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On the Oratorial Arts
By Alex Landragin·Thursday, 10th March 2011On the Oratorial Arts
Often criticised for her speaking style, Julia Gillard delivered an historic speech before the US Congress overnight. In her address, she pulled no stops in underlining the strength of the alliance between the US and Australia. Observers have in turn praised and questioned her use of various rhetorical techniques to connect with her audience - “Ms Gillard deftly pressed her listeners’ hot buttons”, wrote Matthew Franklin - but connect she did. In fact, she received no less than six standing ovations - a diplomatic triumph by any measure. It’s a far cry from having her voice compared to a vuvuzela. Here’s an interesting linguistic analysis of Gillard’s accent.
Jerry Seinfeld famously quipped that, since surveys indicate fear of public speaking ranks higher than fear of death, most people would rather be lying in the casket than delivering the eulogy. The recent success of The King’s Speech has renewed interest in public speaking and speech. In a recent Guardian piece, Mary Beard asked what makes a great speech. She touches on technique, finds that the history of oration is gendered, and notes that the first recorded instance of a leader using a speechwriter was Nero.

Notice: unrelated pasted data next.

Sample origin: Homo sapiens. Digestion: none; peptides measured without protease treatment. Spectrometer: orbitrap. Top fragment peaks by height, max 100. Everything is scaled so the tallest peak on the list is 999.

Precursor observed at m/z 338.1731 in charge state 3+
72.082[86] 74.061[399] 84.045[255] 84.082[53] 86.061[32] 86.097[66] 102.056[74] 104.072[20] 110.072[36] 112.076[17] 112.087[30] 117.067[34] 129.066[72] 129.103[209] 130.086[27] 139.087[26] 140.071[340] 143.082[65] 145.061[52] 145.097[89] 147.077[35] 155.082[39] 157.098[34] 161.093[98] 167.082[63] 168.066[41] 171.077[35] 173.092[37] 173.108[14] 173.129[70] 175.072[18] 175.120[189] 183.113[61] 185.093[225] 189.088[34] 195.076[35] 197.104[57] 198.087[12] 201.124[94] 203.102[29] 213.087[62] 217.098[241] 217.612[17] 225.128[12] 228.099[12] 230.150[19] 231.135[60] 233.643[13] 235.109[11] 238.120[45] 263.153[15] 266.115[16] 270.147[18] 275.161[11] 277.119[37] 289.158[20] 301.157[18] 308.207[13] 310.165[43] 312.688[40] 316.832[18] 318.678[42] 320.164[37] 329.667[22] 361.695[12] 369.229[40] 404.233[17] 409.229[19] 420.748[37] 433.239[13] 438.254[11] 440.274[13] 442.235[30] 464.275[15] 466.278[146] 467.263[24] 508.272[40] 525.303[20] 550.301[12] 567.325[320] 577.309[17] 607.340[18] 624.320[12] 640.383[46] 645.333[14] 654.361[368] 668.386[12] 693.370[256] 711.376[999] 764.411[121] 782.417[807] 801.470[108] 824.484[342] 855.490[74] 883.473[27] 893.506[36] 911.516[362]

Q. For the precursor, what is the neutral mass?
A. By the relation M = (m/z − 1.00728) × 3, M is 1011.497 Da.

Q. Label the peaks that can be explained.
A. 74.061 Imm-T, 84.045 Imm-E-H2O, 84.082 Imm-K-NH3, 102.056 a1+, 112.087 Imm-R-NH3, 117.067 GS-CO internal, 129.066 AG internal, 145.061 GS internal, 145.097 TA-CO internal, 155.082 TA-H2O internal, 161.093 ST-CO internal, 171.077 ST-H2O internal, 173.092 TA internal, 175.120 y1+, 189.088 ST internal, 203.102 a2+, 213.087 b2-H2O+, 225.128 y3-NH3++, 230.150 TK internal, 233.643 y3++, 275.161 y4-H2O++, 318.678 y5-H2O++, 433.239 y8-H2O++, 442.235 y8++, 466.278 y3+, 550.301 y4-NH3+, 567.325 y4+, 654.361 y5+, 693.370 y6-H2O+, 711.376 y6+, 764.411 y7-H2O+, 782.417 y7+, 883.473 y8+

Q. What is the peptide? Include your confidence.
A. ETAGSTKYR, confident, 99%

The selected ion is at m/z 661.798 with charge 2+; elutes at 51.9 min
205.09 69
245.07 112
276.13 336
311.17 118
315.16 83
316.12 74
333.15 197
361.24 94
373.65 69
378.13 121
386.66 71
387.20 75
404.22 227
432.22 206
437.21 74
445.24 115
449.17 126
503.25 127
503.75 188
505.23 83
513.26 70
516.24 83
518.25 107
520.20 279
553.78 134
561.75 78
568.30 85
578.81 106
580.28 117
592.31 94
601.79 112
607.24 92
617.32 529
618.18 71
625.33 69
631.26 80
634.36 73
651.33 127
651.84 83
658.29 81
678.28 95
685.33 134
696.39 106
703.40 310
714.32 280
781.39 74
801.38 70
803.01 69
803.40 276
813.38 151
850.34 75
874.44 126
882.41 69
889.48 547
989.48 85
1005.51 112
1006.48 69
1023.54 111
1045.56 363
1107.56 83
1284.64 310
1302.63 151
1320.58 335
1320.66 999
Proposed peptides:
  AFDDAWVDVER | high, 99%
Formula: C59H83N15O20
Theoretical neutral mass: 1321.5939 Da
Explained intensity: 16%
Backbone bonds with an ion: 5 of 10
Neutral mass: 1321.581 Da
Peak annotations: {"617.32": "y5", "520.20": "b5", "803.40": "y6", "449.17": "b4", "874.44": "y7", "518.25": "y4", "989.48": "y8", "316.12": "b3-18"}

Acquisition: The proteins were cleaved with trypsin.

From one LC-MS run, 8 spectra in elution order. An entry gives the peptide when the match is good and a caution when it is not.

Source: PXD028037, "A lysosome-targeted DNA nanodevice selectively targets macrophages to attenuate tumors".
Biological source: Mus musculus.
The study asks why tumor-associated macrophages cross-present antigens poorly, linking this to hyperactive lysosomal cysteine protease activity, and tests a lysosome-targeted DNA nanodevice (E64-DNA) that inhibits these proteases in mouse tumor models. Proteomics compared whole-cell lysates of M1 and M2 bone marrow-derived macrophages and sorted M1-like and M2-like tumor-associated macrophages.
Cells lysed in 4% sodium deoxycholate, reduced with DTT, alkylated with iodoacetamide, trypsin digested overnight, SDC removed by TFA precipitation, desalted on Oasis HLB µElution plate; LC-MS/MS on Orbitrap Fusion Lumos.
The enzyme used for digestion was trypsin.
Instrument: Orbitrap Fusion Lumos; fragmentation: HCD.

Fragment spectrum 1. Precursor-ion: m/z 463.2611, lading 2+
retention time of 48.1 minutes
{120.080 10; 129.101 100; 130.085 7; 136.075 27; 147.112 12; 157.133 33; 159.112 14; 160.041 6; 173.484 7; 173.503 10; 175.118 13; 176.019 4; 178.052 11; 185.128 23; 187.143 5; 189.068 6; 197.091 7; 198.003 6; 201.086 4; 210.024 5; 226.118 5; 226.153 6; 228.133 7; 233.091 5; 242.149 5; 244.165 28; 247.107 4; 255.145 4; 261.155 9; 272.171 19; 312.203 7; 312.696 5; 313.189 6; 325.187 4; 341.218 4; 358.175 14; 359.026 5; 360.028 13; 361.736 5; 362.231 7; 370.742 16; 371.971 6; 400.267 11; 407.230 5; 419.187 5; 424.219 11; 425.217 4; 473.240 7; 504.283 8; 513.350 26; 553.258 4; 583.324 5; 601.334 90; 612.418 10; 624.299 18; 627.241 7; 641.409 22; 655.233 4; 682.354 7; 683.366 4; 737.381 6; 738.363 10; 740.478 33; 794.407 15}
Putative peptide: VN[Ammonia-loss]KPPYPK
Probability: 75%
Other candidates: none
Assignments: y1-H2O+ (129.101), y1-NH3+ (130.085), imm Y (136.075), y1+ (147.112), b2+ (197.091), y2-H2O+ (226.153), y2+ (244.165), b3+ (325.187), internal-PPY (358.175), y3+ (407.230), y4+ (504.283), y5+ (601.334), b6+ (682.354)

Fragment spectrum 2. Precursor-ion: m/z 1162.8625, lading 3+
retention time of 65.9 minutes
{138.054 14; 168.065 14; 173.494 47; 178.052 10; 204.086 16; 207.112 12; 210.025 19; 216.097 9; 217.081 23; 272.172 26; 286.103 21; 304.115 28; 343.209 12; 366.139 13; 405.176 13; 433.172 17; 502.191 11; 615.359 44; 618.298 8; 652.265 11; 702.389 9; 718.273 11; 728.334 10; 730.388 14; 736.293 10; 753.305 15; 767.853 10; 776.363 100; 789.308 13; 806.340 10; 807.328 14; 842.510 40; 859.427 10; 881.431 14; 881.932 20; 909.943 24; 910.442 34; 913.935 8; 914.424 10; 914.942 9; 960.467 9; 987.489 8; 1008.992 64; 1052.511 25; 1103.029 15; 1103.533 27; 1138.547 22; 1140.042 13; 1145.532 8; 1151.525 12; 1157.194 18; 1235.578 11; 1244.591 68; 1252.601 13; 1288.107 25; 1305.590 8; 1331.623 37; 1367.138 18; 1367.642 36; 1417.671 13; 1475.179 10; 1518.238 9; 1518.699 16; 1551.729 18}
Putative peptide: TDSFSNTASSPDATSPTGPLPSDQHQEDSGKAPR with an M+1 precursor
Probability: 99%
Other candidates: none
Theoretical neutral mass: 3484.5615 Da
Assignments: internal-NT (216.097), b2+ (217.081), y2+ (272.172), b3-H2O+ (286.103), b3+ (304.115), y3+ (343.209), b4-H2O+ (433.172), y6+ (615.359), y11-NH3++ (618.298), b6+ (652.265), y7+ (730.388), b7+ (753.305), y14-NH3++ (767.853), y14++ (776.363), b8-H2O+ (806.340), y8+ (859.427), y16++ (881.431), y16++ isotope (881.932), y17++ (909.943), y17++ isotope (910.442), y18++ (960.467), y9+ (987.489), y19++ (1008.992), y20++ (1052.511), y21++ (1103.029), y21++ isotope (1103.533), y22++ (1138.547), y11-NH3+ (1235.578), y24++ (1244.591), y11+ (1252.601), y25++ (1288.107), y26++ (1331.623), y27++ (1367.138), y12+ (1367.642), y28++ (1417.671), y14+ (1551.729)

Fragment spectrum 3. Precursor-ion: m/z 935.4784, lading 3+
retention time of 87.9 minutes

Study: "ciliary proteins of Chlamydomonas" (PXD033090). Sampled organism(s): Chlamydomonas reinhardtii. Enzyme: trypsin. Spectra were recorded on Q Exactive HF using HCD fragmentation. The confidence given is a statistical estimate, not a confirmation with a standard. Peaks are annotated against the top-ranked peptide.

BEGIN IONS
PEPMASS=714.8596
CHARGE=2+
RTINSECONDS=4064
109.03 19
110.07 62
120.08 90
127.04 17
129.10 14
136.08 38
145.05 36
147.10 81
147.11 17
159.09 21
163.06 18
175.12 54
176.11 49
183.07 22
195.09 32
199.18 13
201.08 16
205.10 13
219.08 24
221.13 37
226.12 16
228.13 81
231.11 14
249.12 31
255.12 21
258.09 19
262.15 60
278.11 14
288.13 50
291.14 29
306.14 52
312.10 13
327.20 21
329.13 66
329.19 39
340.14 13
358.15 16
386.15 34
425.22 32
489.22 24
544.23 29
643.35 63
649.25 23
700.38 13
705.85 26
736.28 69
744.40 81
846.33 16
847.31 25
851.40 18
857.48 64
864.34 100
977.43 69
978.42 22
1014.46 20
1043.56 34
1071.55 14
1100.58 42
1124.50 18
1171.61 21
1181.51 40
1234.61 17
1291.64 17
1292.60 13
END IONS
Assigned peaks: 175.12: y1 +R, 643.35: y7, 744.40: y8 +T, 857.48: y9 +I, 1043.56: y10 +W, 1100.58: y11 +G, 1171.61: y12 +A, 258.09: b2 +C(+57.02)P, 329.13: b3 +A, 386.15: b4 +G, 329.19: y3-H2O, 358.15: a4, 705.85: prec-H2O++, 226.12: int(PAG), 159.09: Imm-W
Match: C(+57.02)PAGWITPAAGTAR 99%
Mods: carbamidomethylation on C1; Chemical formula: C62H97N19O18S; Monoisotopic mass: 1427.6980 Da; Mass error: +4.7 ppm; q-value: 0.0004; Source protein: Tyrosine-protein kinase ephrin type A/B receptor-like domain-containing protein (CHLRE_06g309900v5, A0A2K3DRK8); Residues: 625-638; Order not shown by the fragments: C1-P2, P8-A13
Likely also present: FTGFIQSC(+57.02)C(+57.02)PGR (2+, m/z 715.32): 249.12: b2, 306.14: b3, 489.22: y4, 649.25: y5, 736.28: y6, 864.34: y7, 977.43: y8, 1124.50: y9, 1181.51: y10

On Monday night, the Wheeler Centre, in conjunction with the St James Ethics Centre, will host the first Intelligence Squared debate for 2011 at the Melbourne Town Hall. With speakers including Senator Penny Wong, former opposition leader John Hewson and former WA premier and federal cabinet minister Carmen Lawrence, the evening will feature some of Australia’s best public speakers speaking on the topic, ‘both major parties are failing the Australian people’.
There are many kinds of forms of debating. Monday night’s takes a form of chamber debating going back forst to the Cambridge and then Oxford University Unions. It allows several speakers to address a proposition in relative independence from each other. Even people who disagree with each other can speak on the same side, as long as they both agree or disagree with the proposition for any reason. At the end, there’s a floor debate in which members of the audience can speak for a minute each.Share✉
The Wheeler Centre
The Wheeler Centre Collection
10 March 2011